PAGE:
Where Crustacean Is King
For centuries considered food for the poor (its looks couldn’t have helped much), the lobster is now unanimously considered the food of the gods, which would make Maine a veritable lobster Valhalla. Its claim to fame, the Homarus americanus, is generally considered the finest-eating crustacean in the sea, so sweet and succulent that one could almost dispense with the obligatory melted butter.
Maine and lobster are all but synonymous (for a while the state even used the lobster on its license plates), and with good reason: The average annual catch along the state’s indented coastline generally exceeds 36 million pounds – more than half the national total. Rockland, on Penobscot Bay, is the capital of the lobster universe, hosting an annual Lobster Festival that for more than fifty years has offered days full of live music, seafood-cooking and lobster-eating contests, the coronation of a Sea Goddess, and enough Americana to last till the following year at least.
Even if you’re not in-state for the festivities, heavenly lobster dinners can be had almost any time at any of a thousand shacks, huts, pounds, and farms found scattered among Maine’s coastal towns – it seems like every town that can float a fishing boat has one.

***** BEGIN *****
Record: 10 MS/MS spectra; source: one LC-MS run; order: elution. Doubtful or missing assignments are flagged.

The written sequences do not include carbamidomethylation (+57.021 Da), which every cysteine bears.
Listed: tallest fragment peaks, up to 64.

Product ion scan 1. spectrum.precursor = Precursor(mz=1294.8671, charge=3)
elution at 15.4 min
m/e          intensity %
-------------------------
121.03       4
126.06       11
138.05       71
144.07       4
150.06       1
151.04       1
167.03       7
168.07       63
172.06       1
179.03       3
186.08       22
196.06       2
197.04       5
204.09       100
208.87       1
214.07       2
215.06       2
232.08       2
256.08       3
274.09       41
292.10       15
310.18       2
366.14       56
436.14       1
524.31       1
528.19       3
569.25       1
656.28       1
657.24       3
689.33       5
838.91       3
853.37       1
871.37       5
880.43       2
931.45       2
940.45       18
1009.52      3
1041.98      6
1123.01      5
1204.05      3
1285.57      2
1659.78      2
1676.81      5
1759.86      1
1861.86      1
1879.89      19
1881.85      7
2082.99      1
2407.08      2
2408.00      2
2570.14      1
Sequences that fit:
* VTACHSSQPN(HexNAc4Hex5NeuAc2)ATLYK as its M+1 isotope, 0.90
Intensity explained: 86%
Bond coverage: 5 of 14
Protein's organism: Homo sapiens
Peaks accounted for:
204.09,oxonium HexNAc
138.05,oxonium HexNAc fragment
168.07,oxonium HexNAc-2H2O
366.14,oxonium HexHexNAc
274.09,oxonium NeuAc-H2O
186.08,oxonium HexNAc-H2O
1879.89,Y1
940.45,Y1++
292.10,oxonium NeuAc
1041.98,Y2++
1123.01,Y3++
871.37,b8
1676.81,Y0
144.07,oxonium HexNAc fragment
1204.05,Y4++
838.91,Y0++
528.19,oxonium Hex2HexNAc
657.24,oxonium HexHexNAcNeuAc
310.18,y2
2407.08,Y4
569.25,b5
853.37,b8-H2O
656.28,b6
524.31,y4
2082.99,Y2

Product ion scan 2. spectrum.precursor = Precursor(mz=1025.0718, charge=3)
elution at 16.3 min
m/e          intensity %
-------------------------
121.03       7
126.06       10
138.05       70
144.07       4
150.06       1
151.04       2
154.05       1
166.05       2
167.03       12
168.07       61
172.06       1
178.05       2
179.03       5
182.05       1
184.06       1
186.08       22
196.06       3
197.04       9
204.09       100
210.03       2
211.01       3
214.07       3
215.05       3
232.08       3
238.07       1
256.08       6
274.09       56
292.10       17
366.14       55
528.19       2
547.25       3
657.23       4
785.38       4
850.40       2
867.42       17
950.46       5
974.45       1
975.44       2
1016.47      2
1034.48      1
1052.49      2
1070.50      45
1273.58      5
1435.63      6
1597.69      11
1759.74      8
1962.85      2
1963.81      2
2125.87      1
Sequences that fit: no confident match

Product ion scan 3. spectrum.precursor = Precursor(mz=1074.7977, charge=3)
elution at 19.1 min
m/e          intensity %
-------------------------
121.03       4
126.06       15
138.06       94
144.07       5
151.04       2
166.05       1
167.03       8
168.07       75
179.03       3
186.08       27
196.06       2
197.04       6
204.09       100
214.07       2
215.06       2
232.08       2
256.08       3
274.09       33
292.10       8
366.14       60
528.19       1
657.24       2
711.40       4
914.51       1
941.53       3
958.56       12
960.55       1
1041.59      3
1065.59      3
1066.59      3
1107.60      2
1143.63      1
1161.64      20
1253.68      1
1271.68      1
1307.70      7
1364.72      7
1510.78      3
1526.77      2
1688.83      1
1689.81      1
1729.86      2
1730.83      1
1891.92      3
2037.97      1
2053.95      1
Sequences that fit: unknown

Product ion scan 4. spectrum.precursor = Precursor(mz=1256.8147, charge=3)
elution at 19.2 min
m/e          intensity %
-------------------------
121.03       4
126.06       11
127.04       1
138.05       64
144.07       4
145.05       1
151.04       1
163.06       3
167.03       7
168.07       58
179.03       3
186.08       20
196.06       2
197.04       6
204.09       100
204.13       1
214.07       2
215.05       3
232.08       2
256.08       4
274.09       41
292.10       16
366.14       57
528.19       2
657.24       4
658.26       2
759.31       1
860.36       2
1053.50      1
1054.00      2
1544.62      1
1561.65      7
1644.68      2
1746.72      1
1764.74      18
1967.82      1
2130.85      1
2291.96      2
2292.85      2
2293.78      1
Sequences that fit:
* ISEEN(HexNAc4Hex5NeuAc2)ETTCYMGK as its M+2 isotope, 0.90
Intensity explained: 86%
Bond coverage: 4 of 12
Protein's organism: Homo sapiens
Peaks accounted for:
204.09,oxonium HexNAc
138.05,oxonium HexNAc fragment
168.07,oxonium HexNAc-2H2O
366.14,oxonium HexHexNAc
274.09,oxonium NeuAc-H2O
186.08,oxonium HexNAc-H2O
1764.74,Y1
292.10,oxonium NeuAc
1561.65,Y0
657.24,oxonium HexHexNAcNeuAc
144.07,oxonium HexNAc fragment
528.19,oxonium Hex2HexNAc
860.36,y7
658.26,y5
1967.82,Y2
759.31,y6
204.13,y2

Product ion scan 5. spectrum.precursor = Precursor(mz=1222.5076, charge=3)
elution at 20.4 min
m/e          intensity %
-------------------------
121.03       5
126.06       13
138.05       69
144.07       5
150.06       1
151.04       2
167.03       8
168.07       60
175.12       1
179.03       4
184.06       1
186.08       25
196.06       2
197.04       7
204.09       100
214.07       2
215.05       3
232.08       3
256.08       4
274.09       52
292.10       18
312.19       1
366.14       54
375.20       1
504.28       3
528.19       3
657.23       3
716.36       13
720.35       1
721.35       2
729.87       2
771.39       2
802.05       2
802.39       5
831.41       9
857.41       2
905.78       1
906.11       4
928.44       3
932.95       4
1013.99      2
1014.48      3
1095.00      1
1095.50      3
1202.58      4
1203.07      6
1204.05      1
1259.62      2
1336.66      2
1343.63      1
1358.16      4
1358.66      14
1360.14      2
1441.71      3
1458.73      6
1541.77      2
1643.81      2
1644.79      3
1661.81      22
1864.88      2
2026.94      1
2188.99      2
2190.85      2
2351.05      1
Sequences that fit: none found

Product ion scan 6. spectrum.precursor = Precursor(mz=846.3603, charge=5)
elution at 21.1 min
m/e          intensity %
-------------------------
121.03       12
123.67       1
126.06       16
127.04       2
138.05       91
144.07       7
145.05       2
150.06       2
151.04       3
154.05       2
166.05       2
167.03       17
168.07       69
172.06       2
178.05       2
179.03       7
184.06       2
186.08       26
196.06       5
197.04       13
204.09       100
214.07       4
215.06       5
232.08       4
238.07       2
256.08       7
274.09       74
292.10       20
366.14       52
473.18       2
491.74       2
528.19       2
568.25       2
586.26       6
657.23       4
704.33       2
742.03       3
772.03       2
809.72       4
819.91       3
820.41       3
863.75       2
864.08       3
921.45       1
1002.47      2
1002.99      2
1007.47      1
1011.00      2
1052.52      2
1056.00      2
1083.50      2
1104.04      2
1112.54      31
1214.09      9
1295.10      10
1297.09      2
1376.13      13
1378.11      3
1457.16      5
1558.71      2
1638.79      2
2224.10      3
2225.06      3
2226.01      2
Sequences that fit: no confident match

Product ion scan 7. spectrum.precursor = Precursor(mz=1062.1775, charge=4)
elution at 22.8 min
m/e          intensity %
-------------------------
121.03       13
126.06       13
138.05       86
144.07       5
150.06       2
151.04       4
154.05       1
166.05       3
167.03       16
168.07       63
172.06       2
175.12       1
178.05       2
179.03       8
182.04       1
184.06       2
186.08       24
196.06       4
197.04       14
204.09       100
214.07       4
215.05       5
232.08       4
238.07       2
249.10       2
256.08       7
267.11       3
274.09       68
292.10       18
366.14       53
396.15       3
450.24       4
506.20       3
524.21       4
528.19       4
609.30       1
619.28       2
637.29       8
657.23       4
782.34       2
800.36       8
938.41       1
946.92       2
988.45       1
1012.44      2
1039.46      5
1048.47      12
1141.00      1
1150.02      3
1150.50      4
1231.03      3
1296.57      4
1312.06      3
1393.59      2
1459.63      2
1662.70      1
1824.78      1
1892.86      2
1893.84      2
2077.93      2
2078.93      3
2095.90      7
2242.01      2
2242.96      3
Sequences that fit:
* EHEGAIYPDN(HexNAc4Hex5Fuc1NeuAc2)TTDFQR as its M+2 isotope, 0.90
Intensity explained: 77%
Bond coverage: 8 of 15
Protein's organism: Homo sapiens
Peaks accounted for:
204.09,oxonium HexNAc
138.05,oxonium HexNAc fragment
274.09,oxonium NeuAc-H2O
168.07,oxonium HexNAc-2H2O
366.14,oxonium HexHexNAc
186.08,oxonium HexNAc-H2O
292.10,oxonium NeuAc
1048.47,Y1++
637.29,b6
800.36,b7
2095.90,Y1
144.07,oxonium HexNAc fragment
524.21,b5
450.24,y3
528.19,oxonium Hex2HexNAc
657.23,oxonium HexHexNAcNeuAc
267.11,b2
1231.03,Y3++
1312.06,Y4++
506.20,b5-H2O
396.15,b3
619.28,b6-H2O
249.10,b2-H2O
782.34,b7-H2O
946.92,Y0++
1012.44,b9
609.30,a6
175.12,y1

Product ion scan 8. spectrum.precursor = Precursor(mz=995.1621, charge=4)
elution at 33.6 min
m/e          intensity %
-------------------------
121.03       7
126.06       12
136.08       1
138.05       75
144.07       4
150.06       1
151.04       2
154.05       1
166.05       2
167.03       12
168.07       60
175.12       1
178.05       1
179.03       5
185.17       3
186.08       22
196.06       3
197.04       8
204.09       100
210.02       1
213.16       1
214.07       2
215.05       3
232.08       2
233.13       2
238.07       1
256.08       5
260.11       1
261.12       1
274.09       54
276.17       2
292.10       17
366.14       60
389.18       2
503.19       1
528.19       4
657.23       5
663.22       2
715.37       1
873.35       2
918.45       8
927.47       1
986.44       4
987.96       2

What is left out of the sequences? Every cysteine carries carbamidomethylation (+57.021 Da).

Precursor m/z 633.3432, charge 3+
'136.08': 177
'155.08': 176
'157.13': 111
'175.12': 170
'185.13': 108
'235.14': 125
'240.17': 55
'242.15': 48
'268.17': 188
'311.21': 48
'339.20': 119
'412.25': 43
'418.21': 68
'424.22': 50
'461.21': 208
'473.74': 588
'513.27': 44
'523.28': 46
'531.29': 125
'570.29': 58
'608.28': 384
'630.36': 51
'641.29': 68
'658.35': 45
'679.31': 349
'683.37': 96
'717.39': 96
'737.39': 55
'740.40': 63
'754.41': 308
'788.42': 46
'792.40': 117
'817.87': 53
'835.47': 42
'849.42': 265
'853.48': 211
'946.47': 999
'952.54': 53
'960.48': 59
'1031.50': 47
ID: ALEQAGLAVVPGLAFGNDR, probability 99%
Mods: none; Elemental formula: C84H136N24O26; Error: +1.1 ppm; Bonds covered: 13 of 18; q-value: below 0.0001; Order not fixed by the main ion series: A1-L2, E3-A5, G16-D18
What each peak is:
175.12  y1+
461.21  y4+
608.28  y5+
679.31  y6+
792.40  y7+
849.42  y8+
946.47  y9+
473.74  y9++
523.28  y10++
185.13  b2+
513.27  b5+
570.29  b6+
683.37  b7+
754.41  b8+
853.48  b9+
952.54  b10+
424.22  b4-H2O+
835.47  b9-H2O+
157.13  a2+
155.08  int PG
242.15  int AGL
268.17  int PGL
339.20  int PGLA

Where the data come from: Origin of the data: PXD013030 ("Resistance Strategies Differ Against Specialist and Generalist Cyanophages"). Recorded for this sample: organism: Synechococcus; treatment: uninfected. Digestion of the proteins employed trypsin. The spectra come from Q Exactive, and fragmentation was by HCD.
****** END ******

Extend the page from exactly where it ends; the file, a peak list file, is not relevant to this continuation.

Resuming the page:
Simple preparations are the best and most Yankee way to go – steamed or boiled, though the lobster roll (usually served on a hot dog bun with chunks of meat right from the shell) is a favorite and much less laborious and sloppy alternative. As for where to dine, you can’t beat dockside, amid the perfume of the salt air, the sound of the ocean, and the screech of seagulls nose-diving for your unattended french fries.